“We also provided vaccinations  at Beacon School, at all of the local county high schools, on the Ohio University tennis courts and at The Athens City-County Health Department,” he said. “Through the efforts of the local pharmacies, Holzer Health, Ohio Health, and the Athens City County Health Department we have vaccinated 40 % of the populace of the county.”

According to the Centers for Disease Control and Prevention, , 38% of Athens County is fully vaccinated, as of June 14. That puts Athens county behind the statewide average of 47%, but above most of the other rural counties in the state – like Adams County at 23%, Holmes County at 13% and Van Wert County at 21%.

In his opinion, the people who wanted to get vaccinated got their shots early. The county vaccinated more than three quarters of its residents over 65, according to the CDC

“[Older residents] came in large numbers,” he said. “It was the ones in their 30s and 40 and 20s that didn’t come in. We vaccinated maybe 20% or 30% of them. The older population recognized clearly that they might die if they got infected, younger people, not so much.”

CDC records say more than three quarters of Athens County residents aged 65 and up have been fully vaccinated. The rate drops to 45% of the population 18 and older.

While people lining up for vaccines dropped precipitously in May, Gaskell said the public health department saw an increase after May 18, the start of the state’s Vax-A-Million program.

On May 17, Ohio Department of Health Director Stephanie McCloud announced that the state would conduct five weekly statewide drawings for $1 million for anyone who has received at least one dose of the Covid-19 vaccine. Residents between the ages of 12 and 17 would be registered to receive one of five four-year, full-ride scholarships, including room and board, tuition, and books, at any Ohio state college or university.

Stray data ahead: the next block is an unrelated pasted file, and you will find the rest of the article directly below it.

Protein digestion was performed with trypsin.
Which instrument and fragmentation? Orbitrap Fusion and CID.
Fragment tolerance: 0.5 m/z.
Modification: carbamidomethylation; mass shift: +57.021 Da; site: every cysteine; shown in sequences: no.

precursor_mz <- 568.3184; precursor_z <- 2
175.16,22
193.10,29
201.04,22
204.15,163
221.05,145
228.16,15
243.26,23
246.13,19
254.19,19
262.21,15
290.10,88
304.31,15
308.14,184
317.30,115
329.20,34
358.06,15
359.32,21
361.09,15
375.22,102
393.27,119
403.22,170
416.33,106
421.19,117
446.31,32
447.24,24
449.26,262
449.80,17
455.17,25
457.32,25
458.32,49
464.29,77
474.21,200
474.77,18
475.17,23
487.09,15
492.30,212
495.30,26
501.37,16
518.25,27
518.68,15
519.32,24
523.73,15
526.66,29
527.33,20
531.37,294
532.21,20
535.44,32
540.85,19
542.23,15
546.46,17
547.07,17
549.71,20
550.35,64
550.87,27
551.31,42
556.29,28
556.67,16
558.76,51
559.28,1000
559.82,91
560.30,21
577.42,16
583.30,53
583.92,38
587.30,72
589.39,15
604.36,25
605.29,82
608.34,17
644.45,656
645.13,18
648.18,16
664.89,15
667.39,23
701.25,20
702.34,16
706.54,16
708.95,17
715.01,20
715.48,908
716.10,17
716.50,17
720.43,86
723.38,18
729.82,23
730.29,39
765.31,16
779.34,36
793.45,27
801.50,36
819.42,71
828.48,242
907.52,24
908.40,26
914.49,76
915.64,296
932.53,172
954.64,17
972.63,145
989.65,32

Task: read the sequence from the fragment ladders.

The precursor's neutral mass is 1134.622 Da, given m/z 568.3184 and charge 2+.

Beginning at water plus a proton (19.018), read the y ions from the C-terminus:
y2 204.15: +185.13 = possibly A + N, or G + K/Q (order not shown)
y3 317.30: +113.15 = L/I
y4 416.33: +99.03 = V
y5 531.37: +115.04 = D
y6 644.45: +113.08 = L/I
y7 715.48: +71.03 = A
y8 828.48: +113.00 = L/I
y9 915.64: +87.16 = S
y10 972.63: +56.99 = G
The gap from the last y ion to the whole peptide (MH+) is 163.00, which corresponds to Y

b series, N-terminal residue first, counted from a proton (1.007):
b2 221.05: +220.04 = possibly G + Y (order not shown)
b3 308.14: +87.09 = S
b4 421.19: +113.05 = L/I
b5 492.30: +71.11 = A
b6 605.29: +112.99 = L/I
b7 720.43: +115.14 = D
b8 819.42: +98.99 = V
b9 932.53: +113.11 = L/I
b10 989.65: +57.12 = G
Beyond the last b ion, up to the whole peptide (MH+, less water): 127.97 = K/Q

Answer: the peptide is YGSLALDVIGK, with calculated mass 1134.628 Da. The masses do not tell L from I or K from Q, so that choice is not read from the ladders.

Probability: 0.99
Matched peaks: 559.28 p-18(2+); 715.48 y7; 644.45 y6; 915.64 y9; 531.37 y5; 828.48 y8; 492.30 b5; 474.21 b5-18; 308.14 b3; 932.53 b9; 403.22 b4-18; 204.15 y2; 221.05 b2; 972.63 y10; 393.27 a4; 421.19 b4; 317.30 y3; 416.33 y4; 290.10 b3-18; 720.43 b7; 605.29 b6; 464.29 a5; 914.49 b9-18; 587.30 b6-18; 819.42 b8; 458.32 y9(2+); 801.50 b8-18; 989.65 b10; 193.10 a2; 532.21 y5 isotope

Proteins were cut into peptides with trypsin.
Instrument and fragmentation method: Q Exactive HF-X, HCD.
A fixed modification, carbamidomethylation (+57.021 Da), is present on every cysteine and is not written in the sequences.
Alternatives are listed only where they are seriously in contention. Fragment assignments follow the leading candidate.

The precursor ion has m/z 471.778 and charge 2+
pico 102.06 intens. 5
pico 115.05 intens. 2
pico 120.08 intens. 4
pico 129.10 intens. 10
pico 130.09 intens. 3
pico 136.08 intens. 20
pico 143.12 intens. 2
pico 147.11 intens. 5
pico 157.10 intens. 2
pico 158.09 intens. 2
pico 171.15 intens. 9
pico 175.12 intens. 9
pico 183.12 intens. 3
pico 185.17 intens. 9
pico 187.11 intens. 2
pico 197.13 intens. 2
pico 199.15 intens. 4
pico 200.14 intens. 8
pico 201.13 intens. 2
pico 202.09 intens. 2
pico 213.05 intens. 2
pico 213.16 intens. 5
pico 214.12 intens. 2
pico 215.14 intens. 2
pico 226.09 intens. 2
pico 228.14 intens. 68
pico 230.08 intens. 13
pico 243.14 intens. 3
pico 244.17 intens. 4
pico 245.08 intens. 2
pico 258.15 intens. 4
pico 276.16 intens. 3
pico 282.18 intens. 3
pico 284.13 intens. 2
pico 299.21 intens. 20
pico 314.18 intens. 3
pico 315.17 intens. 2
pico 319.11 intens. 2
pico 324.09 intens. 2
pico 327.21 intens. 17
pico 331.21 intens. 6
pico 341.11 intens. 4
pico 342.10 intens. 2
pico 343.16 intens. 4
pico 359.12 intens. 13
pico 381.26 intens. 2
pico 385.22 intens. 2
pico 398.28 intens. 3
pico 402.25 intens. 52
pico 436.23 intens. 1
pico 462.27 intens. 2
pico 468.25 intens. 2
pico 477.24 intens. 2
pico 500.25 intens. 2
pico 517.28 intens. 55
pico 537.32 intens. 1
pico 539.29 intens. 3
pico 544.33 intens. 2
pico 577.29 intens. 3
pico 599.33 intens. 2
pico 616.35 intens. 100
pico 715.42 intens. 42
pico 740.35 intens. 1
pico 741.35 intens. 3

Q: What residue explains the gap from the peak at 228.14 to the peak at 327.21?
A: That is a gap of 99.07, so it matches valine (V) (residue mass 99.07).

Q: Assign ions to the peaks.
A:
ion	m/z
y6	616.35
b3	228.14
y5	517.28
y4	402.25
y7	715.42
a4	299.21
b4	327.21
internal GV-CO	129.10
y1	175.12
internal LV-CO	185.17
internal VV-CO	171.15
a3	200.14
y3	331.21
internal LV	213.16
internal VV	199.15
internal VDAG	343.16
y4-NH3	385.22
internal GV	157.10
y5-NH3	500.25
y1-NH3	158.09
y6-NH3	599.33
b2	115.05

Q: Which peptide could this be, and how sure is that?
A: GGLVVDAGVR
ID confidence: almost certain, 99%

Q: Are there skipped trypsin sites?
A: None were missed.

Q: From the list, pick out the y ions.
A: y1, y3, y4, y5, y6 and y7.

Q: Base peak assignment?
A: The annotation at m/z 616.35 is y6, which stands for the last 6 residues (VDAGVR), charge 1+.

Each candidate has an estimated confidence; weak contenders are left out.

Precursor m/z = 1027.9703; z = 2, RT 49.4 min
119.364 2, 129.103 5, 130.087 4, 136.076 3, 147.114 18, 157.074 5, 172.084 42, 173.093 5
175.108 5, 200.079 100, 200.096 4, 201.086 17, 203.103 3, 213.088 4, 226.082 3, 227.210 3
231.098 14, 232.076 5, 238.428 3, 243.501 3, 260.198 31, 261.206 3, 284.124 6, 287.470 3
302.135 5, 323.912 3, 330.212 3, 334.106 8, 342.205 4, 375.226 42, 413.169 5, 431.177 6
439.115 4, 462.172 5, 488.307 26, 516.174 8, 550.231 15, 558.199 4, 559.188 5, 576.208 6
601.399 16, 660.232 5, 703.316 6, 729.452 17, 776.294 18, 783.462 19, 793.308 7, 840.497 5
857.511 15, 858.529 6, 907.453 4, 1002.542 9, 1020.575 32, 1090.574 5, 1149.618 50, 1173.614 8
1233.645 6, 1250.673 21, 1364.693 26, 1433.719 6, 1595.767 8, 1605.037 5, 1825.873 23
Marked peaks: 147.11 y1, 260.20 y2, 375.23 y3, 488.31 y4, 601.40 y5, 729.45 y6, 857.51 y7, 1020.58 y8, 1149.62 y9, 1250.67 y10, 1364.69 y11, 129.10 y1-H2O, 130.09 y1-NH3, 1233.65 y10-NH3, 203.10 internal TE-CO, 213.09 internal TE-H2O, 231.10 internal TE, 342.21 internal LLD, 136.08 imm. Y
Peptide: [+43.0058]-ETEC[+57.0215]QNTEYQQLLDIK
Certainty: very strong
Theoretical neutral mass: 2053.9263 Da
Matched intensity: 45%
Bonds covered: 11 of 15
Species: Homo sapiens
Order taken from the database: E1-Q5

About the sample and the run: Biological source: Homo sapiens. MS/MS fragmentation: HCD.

Gaskell said immediately after the announcement there was an increase in the number of people wanting to get a vaccine.

“I talked to some of those people… and I asked them ‘So how did you decide to come now?’ and they said ‘Oh, I’m here for the Vax-a-million!’” he said. “We’ve got a chance here. They hoped they would win a million dollars and that overcame some of the resistance to the vaccinations I think.”

While the local news organizations stepped up to tell residents about what the groups were doing and how safe the vaccine was in an effort to boost vaccination rates among the lagging age groups, nothing seemed to work like the vaccine lottery, he said.

“Well certainly, there have been newspaper articles all along…and I’m not sure that that made much difference at all,” he said. “We’ve all witnessed the president, the governor and various other famous people line up to get vaccinated, but I’m not sure that has made a difference either… We extolled the virtues of getting the vaccine and its safety, but none of that made a difference. Clearly, it was the governor’s Vax-a-million program that was influential. Money is a much better influencer than celebrities or politicians, I would say.”

Since May, several other states, including Ohio neighbor Kentucky, have started similar programs.

As demand for the vaccine wanes, the partners are working separately again, he said. The public health department continues to give vaccines, only on a much smaller scale, and only three days a week. Their next push, he said, would be to move to vaccinating the homebound. Working with the Visiting Nurses Association of Appalachia, the public health department will identify the homebound and determine how to get the vaccines to them. Additionally, the Medical School at the University will be using their mobile van to reach into smaller communities in southwestern Ohio, he said.

Now that people have gotten the vaccine, Avalanche Pizza’s Gutekanst said, there’s a different feeling in the air. It’s summer, so the town is quiet, but the attitudes have changed, he said. 

“The difference is happening right now,” he said. “Once the masks came off, people started coming out again. In the past few weeks, I’ve seen people I haven’t seen in about a year. People are happier now, if a little trepidatious.”